Tom Yum Noodle Soup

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So my dear friends A and P are moving back to Australia. It’s a real toughie for them – A’s from England, and P’s from Oz, and every six years or so, they find themselves moving from one side of the world to the other. They start all over again from scratch, get new jobs, a flat, a routine, then a few years down the line have to start from zero again on the other side of the world. You have to be hardcore to do that kind of thing, which I’m not – I get desperately homesick if I’m away for longer than two weeks. I actually longed for drizzle and a wintry chill when I’d once travelled to SE Asia, bamboozled by the endless heat.  But A and P are made of sterner stuff.

These past two months have seen A and P sorting through all their belongings from their London flat and deciding what has to be shipped over to Melbourne, and what has to be ditched. P has met all kinds of people who wanted the random stuff she was donating on Freecycle, and it’s amazing what she’s unearthed in the flat when packing up – for example a bag of 30 cigarette lighters or a sack of reels of unused electrical tape. One woman actually drove across London with all her kids stuffed in the back of the car, and her newborn baby strapped to her, to pick up a bag of P’s unwanted shampoos. Imagine doing that, for shampoo!  I think A and P’s most surreal moment this week was when they took their ailing car to the wrecker’s yard and got handed an envelope of grubby notes for their vehicle from a gruff old lady poking her head out of a caravan window. No questions were asked, and their car was a crushed to a cube just minutes later.

Anyway, this Thai tom yum soup recipe is dedicated to A  and P – hopefully they’ll soon be enjoying all the food bounties of SE Asia in their new Melbourne address. The produce they’ll be able to buy in Oz will be out of this world. Lucky buggers! They’ll obviously be missed A LOT, but I’m confident that P will still be the top commenter on this blog for years to come! (no pressure there).

This is a recipe adapted from one I learned at the Smokin’ Pot cookery school in Cambodia. It’s fresh, zingy and will make you feel a little better if you’ve got one of those minging winter colds. It’s really easy to make, so don’t be put off by the long-ish list of ingredients. Also, my version is not that authentic in that you don’t usually add noodles, but if you’re hungry and need something filling, it’s a great way to turn this dish into a main course.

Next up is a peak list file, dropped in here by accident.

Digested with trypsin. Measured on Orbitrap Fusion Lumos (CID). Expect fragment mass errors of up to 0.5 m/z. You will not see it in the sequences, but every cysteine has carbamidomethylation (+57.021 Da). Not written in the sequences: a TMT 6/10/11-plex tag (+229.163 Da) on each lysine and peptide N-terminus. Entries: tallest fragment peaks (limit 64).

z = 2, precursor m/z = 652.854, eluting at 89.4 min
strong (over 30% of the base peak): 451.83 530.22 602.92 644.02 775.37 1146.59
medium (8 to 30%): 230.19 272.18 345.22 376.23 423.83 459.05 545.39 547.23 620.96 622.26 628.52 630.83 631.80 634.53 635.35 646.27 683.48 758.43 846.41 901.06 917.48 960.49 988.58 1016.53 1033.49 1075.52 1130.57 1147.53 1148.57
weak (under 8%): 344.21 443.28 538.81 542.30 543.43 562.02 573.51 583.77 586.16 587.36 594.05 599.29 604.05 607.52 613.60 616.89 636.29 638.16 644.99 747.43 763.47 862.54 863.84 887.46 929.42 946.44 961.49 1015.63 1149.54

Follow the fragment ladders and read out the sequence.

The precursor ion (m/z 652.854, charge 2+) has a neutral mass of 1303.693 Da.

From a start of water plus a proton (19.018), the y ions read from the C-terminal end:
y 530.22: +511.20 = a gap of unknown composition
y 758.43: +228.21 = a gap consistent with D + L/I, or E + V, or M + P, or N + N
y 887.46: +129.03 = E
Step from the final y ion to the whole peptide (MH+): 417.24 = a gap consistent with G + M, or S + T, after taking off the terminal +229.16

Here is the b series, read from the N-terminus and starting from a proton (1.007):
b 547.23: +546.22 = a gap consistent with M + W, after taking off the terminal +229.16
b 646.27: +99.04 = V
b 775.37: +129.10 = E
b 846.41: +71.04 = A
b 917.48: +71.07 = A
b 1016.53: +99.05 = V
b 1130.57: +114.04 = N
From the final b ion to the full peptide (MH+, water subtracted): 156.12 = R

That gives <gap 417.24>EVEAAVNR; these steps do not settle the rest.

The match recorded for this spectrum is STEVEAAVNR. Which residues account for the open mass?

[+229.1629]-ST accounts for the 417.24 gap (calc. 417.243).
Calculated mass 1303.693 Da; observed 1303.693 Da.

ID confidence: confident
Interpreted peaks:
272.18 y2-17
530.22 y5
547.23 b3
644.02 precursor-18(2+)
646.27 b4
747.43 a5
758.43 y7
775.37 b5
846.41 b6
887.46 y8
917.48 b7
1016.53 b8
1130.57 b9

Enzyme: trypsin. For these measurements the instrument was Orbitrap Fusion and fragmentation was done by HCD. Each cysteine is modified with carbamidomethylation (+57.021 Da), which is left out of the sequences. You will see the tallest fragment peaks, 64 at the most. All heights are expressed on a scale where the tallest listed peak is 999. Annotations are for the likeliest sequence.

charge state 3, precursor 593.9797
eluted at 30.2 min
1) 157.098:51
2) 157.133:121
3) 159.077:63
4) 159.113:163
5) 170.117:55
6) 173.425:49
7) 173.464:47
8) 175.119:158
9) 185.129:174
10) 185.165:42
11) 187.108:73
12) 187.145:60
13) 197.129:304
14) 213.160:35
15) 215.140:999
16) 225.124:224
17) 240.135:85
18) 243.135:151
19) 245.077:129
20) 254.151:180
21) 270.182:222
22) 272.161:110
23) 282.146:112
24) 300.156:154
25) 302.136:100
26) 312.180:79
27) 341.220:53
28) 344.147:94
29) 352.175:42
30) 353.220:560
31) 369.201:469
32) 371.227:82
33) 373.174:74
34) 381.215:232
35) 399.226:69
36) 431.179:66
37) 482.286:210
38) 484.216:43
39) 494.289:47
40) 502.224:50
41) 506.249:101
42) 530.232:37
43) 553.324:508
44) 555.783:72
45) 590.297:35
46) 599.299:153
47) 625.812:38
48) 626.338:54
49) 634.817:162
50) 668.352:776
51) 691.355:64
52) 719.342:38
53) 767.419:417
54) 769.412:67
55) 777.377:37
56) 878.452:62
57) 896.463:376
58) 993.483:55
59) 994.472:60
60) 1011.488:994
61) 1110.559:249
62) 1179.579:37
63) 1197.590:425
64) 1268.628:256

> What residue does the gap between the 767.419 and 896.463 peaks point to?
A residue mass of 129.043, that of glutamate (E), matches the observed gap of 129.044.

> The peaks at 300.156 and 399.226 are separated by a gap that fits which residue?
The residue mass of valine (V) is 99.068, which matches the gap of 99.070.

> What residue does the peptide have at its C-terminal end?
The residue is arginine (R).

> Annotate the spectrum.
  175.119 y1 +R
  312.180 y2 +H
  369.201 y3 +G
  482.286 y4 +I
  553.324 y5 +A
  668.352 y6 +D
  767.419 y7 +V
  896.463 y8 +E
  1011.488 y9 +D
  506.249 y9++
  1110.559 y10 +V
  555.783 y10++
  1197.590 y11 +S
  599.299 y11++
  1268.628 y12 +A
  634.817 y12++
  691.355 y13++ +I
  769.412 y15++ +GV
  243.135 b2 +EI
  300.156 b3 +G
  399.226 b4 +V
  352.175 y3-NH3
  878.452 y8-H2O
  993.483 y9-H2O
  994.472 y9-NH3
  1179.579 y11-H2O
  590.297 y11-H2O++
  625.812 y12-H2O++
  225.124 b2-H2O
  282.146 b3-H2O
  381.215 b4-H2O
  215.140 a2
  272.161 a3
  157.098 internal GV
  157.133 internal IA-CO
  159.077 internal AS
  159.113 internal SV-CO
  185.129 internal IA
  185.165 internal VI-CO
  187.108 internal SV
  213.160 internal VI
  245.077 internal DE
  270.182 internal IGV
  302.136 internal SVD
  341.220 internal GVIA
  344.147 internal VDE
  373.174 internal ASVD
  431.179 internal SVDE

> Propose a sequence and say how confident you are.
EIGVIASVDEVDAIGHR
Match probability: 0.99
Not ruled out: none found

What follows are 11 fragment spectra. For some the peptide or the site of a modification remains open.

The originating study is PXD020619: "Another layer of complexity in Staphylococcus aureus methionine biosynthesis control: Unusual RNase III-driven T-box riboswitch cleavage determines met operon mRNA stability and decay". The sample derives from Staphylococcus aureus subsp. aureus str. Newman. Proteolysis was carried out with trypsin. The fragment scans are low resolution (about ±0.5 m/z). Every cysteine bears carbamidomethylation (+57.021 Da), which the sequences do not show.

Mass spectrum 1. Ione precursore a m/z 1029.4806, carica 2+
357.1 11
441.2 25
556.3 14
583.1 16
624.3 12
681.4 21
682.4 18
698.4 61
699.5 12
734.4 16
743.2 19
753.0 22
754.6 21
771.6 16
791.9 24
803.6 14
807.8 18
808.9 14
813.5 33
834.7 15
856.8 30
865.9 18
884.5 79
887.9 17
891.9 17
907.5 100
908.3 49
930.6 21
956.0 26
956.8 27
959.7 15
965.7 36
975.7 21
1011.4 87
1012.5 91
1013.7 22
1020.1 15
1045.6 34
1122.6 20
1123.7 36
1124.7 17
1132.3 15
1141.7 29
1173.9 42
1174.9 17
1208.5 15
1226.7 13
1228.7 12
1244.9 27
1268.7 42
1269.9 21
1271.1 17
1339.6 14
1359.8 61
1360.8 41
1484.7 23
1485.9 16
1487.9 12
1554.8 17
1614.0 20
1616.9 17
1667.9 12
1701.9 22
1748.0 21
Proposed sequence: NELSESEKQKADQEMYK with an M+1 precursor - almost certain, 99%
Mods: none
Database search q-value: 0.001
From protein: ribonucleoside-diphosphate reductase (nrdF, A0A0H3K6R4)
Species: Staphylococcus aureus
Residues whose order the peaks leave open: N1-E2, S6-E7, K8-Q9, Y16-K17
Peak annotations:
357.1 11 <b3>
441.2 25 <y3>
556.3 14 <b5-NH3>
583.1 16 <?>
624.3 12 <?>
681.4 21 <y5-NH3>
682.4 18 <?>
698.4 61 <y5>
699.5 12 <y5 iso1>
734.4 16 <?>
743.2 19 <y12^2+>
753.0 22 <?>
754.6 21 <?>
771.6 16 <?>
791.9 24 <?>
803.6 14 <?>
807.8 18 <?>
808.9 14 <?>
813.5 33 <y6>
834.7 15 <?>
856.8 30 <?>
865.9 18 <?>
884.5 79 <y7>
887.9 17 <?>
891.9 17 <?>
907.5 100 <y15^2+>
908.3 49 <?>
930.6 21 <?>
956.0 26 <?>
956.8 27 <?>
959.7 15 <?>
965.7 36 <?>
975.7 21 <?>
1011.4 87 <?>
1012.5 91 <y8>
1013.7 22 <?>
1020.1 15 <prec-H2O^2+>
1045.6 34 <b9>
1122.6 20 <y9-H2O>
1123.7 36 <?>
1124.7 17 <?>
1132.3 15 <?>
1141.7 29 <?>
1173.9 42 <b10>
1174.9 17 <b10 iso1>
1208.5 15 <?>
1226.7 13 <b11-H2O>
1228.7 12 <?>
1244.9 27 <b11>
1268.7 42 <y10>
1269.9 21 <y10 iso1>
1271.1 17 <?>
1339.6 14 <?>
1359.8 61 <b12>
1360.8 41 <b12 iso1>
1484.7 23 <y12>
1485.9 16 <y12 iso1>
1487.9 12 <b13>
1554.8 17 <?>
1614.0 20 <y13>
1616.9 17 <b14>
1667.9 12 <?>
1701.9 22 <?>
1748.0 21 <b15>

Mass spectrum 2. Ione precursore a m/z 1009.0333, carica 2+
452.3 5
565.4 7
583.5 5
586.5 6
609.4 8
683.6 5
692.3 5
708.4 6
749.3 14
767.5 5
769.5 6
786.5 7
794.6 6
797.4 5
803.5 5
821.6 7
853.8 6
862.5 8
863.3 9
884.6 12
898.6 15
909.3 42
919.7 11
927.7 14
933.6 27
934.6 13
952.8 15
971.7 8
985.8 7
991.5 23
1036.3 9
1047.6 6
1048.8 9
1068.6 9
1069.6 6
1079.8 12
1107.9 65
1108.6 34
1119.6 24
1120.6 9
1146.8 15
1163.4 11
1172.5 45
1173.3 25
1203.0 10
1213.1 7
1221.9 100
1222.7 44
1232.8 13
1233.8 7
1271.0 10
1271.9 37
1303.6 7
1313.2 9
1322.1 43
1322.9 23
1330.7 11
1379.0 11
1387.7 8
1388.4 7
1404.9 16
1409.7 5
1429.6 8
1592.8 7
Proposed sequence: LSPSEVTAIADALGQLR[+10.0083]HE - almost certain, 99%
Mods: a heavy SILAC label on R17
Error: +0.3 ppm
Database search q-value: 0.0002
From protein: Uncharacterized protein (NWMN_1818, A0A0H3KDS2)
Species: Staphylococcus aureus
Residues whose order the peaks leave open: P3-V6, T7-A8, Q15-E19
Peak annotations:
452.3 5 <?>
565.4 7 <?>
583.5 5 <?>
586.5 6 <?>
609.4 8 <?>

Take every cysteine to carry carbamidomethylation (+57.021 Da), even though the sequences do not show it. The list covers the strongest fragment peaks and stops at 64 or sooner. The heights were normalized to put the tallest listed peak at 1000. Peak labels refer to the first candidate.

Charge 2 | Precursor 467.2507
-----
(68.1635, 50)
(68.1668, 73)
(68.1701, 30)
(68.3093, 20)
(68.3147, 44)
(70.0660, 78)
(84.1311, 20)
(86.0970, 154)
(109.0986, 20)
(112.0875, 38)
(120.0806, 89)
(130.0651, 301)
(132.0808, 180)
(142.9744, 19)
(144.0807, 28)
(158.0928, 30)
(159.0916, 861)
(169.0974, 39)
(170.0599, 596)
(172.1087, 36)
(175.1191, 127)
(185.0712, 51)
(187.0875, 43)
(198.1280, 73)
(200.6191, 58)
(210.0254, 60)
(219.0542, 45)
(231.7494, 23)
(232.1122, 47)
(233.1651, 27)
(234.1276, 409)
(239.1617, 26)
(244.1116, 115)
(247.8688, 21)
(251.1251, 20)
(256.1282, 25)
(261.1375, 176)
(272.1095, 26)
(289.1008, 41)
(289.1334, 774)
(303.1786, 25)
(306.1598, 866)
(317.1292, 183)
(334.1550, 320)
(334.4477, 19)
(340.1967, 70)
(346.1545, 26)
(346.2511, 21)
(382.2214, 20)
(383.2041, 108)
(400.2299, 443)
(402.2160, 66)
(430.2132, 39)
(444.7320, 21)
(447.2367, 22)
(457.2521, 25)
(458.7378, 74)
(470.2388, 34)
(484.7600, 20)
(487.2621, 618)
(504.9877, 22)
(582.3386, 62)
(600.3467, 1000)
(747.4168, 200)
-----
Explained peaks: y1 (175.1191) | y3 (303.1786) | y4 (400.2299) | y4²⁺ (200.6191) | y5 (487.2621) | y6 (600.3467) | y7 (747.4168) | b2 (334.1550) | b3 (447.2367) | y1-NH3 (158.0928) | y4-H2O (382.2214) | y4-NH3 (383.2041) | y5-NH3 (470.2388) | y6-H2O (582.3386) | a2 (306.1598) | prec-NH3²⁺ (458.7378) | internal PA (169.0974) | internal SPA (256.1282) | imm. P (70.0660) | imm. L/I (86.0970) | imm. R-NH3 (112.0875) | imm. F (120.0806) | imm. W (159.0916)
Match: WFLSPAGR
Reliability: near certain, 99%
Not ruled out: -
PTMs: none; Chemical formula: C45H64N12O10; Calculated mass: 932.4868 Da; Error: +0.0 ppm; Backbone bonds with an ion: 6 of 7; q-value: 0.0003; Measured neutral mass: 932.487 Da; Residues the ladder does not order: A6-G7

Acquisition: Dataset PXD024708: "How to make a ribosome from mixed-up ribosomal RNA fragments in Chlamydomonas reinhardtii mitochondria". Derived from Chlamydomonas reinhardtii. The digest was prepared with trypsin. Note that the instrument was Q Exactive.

Asian soul in a bowl:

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Serves 4 as a starter, 2 hungry people as a main

You will need:

1 packet of prawns (try to buy MSC-certified ones, as others are bred in filthy conditions)
3 lemongrass sticks, dry ends removed, outer skin discarded, chopped into 2 inch lengths
6 Kaffir lime leaves, central leaf vein removed and leaves thinly shredded
1 large clove garlic, crushed
1 large thumb fresh ginger, skin removed, sliced into thick coins
1 medium onion or 4 shallots, thinly sliced
2-4 fresh chillies (depending how hot you like it), sliced into small rounds
Large handful fresh coriander, chopped
Handful fresh cherry tomatoes, halved
1 red pepper diced (optional)
4-6 mushrooms, quartered
Juice of 1 lime
3 tablespoons fish sauce (Squid brand is a good one)
4 cups fresh chicken stock (if you have it, or buy a good quality fresh one – a stock cube won’t really cut it for this recipe)
Rice noodles, cooked separately and set aside

Get all your ingredients prepped, then you can just chuck everything together in the following order. In a wok or large casserole dish, bring your stock to the boil (if you have any prawn heads and shells, throw them in and then remove once the the stock has come to the boil). Then add the onions, garlic, ginger, lemongrass and bring back to the boil. Add the mushrooms, tomatoes and pepper (if using) and bring back to the boil again. Then add the chillies and fish sauce, followed by the lime leaves. Cover and cook gently for a couple of minutes, then add the prawns and cooked noodles and cook for one minute. Turn off the heat and stir in the lime juice and freshly chopped coriander.

This recipe is also delicious using chicken, beef, tofu, mixed seafood or pork. Just add them after you’ve put in the ginger and lemongrass.

Bon voyage A and P! xx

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